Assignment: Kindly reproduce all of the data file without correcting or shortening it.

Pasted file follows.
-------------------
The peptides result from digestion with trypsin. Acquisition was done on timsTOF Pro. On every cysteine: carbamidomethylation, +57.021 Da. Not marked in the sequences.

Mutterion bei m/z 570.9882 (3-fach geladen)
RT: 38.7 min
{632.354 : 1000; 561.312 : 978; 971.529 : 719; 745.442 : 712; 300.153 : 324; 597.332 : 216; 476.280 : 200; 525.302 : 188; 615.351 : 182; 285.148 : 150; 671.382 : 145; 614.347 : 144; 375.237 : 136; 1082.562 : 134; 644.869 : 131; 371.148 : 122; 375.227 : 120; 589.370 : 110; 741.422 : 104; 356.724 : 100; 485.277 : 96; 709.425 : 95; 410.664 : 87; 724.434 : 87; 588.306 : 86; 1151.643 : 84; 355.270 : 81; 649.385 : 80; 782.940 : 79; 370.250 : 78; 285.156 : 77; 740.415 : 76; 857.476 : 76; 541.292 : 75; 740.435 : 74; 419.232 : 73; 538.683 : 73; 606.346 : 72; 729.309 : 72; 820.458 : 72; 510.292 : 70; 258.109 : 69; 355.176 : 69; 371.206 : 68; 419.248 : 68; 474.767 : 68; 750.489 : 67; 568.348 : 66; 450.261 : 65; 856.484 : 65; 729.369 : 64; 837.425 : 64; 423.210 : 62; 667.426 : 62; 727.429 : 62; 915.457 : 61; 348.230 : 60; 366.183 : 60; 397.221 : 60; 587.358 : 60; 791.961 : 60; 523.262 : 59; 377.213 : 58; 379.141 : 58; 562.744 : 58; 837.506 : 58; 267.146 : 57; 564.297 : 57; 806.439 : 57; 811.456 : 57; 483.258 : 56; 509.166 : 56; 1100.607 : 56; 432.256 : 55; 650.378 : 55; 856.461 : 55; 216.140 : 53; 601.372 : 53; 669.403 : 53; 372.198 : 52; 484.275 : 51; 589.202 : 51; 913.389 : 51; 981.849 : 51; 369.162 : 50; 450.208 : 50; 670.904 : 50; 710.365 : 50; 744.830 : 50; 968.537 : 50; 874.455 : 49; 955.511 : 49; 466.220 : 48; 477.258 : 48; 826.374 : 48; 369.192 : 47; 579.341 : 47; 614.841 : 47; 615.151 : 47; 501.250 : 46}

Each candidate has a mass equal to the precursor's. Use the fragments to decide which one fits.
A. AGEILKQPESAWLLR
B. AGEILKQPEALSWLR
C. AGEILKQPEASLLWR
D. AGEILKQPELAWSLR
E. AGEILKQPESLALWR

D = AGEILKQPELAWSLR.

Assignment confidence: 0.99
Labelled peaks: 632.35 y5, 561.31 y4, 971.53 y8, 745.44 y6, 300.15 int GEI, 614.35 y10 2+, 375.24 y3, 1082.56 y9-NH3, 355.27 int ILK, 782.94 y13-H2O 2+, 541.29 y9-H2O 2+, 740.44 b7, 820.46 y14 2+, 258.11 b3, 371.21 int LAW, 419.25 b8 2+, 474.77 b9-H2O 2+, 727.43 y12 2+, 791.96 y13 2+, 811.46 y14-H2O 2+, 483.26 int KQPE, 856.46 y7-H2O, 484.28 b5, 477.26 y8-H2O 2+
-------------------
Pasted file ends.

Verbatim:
The peptides result from digestion with trypsin. Acquisition was done on timsTOF Pro. On every cysteine: carbamidomethylation, +57.021 Da. Not marked in the sequences.

Mutterion bei m/z 570.9882 (3-fach geladen)
RT: 38.7 min
{632.354 : 1000; 561.312 : 978; 971.529 : 719; 745.442 : 712; 300.153 : 324; 597.332 : 216; 476.280 : 200; 525.302 : 188; 615.351 : 182; 285.148 : 150; 671.382 : 145; 614.347 : 144; 375.237 : 136; 1082.562 : 134; 644.869 : 131; 371.148 : 122; 375.227 : 120; 589.370 : 110; 741.422 : 104; 356.724 : 100; 485.277 : 96; 709.425 : 95; 410.664 : 87; 724.434 : 87; 588.306 : 86; 1151.643 : 84; 355.270 : 81; 649.385 : 80; 782.940 : 79; 370.250 : 78; 285.156 : 77; 740.415 : 76; 857.476 : 76; 541.292 : 75; 740.435 : 74; 419.232 : 73; 538.683 : 73; 606.346 : 72; 729.309 : 72; 820.458 : 72; 510.292 : 70; 258.109 : 69; 355.176 : 69; 371.206 : 68; 419.248 : 68; 474.767 : 68; 750.489 : 67; 568.348 : 66; 450.261 : 65; 856.484 : 65; 729.369 : 64; 837.425 : 64; 423.210 : 62; 667.426 : 62; 727.429 : 62; 915.457 : 61; 348.230 : 60; 366.183 : 60; 397.221 : 60; 587.358 : 60; 791.961 : 60; 523.262 : 59; 377.213 : 58; 379.141 : 58; 562.744 : 58; 837.506 : 58; 267.146 : 57; 564.297 : 57; 806.439 : 57; 811.456 : 57; 483.258 : 56; 509.166 : 56; 1100.607 : 56; 432.256 : 55; 650.378 : 55; 856.461 : 55; 216.140 : 53; 601.372 : 53; 669.403 : 53; 372.198 : 52; 484.275 : 51; 589.202 : 51; 913.389 : 51; 981.849 : 51; 369.162 : 50; 450.208 : 50; 670.904 : 50; 710.365 : 50; 744.830 : 50; 968.537 : 50; 874.455 : 49; 955.511 : 49; 466.220 : 48; 477.258 : 48; 826.374 : 48; 369.192 : 47; 579.341 : 47; 614.841 : 47; 615.151 : 47; 501.250 : 46}

Each candidate has a mass equal to the precursor's. Use the fragments to decide which one fits.
A. AGEILKQPESAWLLR
B. AGEILKQPEALSWLR
C. AGEILKQPEASLLWR
D. AGEILKQPELAWSLR
E. AGEILKQPESLALWR

D = AGEILKQPELAWSLR.

Assignment confidence: 0.99
Labelled peaks: 632.35 y5, 561.31 y4, 971.53 y8, 745.44 y6, 300.15 int GEI, 614.35 y10 2+, 375.24 y3, 1082.56 y9-NH3, 355.27 int ILK, 782.94 y13-H2O 2+, 541.29 y9-H2O 2+, 740.44 b7, 820.46 y14 2+, 258.11 b3, 371.21 int LAW, 419.25 b8 2+, 474.77 b9-H2O 2+, 727.43 y12 2+, 791.96 y13 2+, 811.46 y14-H2O 2+, 483.26 int KQPE, 856.46 y7-H2O, 484.28 b5, 477.26 y8-H2O 2+